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Ifo business confidence jumps

German business confidence jumped unexpectedly in May, a closely watched survey showed on Wednesday, underscoring the dogged resilience of Europe's biggest economy.

The business climate index calculated each month by the Munich-based economic research institute Ifo, rose to 103.5 points.

Economists polled by Thomson Financial News had forecast the index would fall to 101.9 after dropping to 102.4 in April, the biggest monthly loss since September 2001.

An Ifo statement quoted president Hans-Werner Sinn as noting however that “the business climate index only partially recovered its losses from April.”

In March the index had stood at 104.8 points.

Surveyed companies nonetheless “now assess their current situation more positively,” Sinn added in another sign that Germany was resisting the effects of a US economic slump, high energy prices and the euro’s rise against other major currencies.

For its monthly survey, Ifo polls 7,000 companies about their assessment of current business and their expectations for the next six months. It is considered the most reliable barometer of the current state of the German economy and its outlook.

A breakdown of the results showed that the current situation index also rose to 110.1 points from 108.4 in April, while the expectations indicator edged up to 97.3 points from 96.7 points.

“On the whole, the dampening of economic activity in Germany in the months following the very good first quarter should be moderate,” Sinn said.

German gross domestic product (GDP) grew by 1.5 percent in the first quarter of 2008, official data showed last week, the fastest quarterly rate since early 1996.

“May’s rise in the German Ifo index provides some encouragement that German businesses are seeing economic activity hold up pretty well,” said Jennifer McKeown at Capital Economics.

“It leaves the index far above its long-run average and at similar levels to those reached in the second half of last year.”

ECONOMY

German consumer prices set to rise steeply amid war in Ukraine

Russia's war in Ukraine is slowing down the economy and accelerating inflation in Germany, the Ifo Institute has claimed.

German consumer prices set to rise steeply amid war in Ukraine

According to the Munich-based economics institute, inflation is expected to rise from 5.1 to 6.1 percent in March. This would be the steepest rise in consumer prices since 1982.

Over the past few months, consumers in Germany have already had to battle with huge hikes in energy costs, fuel prices and increases in the price of other everyday commodities.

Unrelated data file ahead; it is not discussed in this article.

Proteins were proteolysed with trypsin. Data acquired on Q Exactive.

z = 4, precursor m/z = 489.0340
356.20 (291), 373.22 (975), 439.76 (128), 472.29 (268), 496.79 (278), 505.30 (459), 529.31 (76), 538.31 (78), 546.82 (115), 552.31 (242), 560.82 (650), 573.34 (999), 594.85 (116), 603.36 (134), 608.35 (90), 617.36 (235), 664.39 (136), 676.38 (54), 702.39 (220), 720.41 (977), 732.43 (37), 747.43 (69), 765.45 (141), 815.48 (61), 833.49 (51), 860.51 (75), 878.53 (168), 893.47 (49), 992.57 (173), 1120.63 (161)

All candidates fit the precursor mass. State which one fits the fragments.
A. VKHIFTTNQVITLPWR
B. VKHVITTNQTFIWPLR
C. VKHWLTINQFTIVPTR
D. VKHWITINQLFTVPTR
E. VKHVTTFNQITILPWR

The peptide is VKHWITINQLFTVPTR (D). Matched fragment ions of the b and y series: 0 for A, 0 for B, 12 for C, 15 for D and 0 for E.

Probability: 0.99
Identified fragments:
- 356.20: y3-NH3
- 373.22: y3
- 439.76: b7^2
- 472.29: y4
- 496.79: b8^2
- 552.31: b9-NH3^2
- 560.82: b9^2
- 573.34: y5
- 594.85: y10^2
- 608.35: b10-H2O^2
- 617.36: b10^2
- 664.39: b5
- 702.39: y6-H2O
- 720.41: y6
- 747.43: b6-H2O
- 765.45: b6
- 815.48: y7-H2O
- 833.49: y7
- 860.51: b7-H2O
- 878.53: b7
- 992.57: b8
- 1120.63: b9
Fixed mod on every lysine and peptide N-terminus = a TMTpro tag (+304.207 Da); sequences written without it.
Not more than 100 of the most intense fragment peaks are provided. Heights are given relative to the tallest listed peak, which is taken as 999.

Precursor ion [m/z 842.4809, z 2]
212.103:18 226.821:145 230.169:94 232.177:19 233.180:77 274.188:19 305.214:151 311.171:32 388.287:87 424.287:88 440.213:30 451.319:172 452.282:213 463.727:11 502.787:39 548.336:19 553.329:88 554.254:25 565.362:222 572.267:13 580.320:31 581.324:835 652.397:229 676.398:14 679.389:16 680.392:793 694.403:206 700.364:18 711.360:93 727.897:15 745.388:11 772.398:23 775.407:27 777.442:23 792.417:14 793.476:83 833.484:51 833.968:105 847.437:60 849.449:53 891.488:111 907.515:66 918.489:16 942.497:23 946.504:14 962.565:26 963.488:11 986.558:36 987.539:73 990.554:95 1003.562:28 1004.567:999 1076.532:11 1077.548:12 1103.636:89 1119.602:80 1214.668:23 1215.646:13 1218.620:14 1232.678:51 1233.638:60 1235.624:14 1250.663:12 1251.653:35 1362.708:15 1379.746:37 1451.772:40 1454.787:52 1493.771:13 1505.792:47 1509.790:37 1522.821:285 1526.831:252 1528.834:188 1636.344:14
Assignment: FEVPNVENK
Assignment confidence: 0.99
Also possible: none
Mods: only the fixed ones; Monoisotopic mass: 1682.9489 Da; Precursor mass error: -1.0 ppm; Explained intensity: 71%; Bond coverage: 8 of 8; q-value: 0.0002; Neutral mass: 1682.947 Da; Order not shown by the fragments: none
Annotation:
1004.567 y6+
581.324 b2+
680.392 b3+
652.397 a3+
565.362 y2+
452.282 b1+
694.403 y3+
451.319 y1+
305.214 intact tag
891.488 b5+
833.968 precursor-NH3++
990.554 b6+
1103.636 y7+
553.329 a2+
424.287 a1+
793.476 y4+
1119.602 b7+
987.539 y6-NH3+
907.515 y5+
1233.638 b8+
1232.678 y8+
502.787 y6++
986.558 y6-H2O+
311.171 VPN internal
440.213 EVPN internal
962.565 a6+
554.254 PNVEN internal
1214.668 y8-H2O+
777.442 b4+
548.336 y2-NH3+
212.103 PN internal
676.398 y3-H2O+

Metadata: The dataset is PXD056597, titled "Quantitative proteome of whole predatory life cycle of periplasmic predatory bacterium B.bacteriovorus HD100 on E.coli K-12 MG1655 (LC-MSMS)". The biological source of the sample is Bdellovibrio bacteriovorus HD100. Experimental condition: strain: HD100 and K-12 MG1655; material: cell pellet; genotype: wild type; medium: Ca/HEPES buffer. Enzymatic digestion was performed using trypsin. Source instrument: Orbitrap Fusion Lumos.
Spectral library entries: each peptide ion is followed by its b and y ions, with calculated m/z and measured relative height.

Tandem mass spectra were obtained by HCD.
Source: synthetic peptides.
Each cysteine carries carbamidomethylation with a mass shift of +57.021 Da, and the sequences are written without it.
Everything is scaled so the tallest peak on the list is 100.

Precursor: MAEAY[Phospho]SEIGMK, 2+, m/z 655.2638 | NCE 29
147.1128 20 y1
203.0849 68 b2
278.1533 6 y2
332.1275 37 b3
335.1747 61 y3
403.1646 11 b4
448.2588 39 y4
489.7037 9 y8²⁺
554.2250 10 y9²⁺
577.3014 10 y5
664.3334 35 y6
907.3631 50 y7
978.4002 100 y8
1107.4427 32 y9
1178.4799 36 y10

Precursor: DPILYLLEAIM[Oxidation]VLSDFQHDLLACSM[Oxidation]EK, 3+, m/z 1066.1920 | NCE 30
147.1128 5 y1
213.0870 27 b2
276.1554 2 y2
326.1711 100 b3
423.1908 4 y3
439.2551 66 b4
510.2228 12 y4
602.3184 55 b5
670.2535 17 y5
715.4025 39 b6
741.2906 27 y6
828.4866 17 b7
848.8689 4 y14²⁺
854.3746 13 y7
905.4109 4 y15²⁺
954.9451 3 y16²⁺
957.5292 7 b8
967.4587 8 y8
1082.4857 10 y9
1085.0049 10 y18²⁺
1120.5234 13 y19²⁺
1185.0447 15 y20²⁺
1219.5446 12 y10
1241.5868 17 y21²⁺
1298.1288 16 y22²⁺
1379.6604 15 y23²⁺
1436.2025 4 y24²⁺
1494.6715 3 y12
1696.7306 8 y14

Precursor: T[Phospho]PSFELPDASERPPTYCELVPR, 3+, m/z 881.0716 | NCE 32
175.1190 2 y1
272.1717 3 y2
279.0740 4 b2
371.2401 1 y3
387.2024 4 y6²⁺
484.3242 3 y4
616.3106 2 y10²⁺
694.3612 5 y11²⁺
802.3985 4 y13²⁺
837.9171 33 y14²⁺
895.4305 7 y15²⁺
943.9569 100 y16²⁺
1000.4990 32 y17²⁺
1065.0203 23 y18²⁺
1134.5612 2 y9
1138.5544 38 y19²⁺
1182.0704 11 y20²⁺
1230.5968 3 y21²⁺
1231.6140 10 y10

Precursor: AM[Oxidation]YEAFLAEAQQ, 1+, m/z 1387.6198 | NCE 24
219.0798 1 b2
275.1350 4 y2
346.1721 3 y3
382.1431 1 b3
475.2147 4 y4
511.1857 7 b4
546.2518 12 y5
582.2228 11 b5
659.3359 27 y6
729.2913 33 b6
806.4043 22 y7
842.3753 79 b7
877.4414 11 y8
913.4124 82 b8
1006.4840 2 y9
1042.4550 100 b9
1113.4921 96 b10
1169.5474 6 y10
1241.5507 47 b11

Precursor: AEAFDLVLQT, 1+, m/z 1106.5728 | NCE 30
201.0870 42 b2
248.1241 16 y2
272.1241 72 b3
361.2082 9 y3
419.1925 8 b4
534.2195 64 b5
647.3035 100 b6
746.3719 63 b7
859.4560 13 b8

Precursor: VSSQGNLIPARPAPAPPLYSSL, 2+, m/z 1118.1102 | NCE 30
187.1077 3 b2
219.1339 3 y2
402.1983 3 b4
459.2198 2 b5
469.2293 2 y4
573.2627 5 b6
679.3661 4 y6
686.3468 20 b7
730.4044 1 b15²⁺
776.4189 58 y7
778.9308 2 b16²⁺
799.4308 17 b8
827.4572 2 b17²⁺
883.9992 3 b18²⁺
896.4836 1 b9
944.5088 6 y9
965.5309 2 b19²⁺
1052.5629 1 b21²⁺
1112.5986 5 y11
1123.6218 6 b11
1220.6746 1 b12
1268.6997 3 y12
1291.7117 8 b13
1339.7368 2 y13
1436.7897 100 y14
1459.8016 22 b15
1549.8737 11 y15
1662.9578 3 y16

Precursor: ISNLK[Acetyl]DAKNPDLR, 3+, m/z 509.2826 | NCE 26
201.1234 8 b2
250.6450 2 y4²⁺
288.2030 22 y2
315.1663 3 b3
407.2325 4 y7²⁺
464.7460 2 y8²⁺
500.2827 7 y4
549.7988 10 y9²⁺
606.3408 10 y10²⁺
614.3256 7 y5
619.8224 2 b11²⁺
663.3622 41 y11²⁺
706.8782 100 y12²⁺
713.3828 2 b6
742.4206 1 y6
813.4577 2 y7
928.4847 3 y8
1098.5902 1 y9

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With Russia and Ukraine representing major suppliers of wheat and grain, further price rises in the food market are also expected, putting an additional strain on tight incomes. 

At the same time, the ongoing conflict is set to put a dampener on the country’s annual growth forecasts. 

“We only expect growth of between 2.2 and 3.1 percent this year,” Ifo’s head of economic research Timo Wollmershäuser said on Wednesday. 

Due to the increase in the cost of living, consumers in Germany could lose around €6 billion in purchasing power by the end of March alone.

With public life in Germany returning to normal and manufacturers’ order books filling up, a significant rebound in the economy was expected this year. 

But the war “is dampening the economy through significantly higher commodity prices, sanctions, increasing supply bottlenecks for raw materials and intermediate products as well as increased economic uncertainty”, Wollmershäuser said.

Because of the current uncertainly, the Ifo Institute calculated two separate forecasts for the upcoming year.

In the optimistic scenario, the price of oil falls gradually from the current €101 per barrel to €82 by the end of the year, and the price of natural gas falls in parallel.

In the pessimistic scenario, the oil price rises to €140 per barrel by May and only then falls to €122 by the end of the year.

Energy costs have a particularly strong impact on private consumer spending.

They could rise between 3.7 and 5 percent, depending on the developments in Ukraine, sanctions on Russia and the German government’s ability to source its energy. 

On Wednesday, German media reported that the government was in the process of thrashing out an additional set of measures designed to support consumers with their rising energy costs.

The hotly debated measures are expected to be finalised on Wednesday evening and could include increased subsidies, a mobility allowance, a fuel rebate and a child bonus for families. 

READ ALSO: KEY POINTS: Germany’s proposals for future energy price relief

In one piece of positive news, the number of unemployed people in Germany should fall to below 2.3 million, according to the Ifo Institute.

However, short-time work, known as Kurzarbeit in German, is likely to increase significantly in the pessimistic scenario.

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